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Heat on Earth

  1. Dec 12, 2003 #1
    [SOLVED] Heat on Earth

    just curious... would it be reasonable to add up all the materials in earth and then average their specific heat capacities to determine an average amount of energy needed to warm the earth by 1 degree?

    i suppose it could be broken down to if you have 1 mol of liquid water and 1 mol of gaseous oxygen... and you try and heat both to 26 degrees celcius from 25 degrees celcius while they are mixed... can you average the specific heat capacities and then do the equation in one step.. or must you do the calculation for the energy required for water and oxygen seperately?

    i realize water and air don't mix.. but i still want to know if it holds true in a situation like that :) i suppose water and dissolved salt would make a better example... does the water's capacity get affected by being salinated?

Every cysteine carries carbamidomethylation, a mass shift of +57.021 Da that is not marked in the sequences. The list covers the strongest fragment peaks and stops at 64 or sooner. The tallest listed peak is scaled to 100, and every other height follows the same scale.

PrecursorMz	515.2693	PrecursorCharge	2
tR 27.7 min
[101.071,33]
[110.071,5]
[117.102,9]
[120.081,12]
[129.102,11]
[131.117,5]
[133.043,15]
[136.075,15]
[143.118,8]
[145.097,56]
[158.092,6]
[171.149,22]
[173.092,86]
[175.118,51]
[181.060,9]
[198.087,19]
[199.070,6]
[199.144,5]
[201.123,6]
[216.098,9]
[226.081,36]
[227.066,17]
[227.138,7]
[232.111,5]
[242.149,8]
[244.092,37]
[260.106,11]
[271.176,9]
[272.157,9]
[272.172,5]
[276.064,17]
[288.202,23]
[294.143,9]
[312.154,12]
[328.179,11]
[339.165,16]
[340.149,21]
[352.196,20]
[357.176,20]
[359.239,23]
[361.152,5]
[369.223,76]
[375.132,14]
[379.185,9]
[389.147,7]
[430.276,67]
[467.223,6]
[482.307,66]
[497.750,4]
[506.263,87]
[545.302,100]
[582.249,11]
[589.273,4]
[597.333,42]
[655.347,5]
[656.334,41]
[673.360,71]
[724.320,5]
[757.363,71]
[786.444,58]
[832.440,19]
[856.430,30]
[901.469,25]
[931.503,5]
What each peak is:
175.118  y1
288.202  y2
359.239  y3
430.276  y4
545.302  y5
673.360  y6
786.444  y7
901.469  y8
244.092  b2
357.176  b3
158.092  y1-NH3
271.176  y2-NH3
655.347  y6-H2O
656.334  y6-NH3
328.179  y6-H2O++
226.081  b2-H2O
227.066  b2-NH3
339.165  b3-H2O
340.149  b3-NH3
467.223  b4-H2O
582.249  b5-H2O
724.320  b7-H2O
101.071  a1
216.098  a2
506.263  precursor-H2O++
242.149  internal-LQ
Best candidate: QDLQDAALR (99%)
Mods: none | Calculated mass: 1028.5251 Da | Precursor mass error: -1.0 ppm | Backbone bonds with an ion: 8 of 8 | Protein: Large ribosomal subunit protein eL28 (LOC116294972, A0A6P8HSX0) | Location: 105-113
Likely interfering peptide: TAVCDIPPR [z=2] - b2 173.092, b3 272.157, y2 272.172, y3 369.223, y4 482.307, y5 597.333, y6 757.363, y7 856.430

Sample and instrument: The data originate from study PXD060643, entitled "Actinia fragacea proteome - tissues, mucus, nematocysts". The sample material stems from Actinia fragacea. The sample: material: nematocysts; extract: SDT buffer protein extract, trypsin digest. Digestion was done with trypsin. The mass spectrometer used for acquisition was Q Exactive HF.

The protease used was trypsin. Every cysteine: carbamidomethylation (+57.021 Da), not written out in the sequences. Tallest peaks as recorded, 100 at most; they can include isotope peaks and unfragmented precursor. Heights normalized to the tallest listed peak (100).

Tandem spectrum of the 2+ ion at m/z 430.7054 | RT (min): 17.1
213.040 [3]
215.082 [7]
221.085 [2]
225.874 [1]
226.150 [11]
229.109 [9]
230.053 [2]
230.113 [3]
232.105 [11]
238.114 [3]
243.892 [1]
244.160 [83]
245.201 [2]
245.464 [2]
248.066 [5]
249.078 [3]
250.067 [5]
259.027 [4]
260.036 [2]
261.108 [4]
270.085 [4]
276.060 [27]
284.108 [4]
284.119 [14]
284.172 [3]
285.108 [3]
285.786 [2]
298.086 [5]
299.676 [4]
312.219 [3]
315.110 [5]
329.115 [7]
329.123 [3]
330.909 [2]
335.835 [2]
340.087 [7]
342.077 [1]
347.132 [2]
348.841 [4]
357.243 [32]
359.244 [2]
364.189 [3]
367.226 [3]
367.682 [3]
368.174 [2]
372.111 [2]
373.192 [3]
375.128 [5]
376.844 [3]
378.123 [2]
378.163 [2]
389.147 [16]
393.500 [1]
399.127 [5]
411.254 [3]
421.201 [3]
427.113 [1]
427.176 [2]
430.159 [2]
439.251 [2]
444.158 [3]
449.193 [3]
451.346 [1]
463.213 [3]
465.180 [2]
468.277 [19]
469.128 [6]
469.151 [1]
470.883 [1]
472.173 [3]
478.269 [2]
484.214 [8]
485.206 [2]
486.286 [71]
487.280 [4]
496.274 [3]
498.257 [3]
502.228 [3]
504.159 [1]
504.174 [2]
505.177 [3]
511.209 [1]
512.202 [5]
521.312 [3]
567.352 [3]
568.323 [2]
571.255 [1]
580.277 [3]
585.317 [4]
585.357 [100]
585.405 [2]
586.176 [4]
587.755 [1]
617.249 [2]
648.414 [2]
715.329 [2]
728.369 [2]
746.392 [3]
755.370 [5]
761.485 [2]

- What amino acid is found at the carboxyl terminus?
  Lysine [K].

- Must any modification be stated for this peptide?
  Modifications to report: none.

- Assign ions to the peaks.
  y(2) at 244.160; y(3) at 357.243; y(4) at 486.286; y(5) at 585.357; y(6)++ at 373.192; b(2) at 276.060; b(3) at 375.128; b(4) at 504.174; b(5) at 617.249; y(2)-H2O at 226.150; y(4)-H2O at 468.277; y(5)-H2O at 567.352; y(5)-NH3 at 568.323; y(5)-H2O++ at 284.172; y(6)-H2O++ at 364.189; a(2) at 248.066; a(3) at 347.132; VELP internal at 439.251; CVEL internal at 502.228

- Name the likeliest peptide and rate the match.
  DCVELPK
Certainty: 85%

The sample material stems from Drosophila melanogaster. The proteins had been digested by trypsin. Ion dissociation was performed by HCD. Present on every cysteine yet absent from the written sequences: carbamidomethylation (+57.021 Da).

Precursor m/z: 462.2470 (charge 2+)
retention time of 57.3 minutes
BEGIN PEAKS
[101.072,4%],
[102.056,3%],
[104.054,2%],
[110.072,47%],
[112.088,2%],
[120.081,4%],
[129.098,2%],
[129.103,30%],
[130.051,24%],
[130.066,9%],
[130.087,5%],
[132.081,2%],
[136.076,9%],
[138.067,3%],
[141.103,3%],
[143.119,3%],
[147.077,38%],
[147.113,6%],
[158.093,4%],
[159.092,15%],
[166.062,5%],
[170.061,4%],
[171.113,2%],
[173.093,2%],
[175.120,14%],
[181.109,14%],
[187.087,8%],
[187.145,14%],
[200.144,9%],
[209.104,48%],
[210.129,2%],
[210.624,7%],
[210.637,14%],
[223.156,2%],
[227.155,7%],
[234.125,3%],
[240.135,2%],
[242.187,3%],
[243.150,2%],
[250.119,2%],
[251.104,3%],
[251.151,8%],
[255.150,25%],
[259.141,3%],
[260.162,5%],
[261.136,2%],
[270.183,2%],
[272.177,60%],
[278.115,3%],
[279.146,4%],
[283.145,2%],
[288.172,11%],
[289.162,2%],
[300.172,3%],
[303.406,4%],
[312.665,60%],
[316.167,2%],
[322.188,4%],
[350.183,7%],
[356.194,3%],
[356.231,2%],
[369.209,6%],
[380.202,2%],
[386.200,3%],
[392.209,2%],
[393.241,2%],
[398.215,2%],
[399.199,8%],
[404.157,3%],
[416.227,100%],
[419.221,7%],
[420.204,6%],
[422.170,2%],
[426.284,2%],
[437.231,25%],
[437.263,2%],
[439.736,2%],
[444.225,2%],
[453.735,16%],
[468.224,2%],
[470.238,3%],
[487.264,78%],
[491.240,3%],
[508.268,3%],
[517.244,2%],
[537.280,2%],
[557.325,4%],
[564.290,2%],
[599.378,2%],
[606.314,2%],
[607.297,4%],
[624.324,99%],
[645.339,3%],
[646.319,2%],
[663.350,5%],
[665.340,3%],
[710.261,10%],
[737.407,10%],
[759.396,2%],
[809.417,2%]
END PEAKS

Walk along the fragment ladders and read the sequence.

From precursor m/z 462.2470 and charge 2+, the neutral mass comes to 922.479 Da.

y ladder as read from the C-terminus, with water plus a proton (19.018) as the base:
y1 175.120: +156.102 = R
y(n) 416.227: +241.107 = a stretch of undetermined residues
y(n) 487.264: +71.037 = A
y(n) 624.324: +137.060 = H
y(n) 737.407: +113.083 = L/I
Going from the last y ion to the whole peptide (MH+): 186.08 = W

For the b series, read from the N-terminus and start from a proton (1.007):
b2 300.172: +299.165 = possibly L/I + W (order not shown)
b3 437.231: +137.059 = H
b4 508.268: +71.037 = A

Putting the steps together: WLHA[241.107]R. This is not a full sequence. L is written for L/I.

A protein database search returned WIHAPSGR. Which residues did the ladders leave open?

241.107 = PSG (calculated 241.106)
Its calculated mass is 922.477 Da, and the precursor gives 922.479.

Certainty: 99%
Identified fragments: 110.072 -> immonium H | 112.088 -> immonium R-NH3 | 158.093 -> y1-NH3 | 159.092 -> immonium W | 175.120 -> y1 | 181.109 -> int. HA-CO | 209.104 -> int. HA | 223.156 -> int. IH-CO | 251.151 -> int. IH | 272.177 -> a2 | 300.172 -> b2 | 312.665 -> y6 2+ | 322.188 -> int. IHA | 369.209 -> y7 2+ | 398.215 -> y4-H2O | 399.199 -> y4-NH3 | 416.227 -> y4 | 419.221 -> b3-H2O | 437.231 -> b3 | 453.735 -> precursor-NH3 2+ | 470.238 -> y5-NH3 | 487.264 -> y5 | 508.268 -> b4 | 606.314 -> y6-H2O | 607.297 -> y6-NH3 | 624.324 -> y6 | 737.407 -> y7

2. jcsd
  3. Dec 12, 2003 #2

    Nereid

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    To some 0-th order, maybe; but how and where would you apply such a concept?

    Consider, the core is much hotter than the surface, and it will take how long for the two to come to thermal equilibrium?

    Also, there are rather too many phase changes that could happen in that 1 degree, so how do you make a sensible average to incorporate that?

    Finally, how many chemical reactions will change over that one degree, and by how much?
     
  4. Dec 14, 2003 #3
    good points there.. hmm.

    never mind then... this gives me lots to think about thx
     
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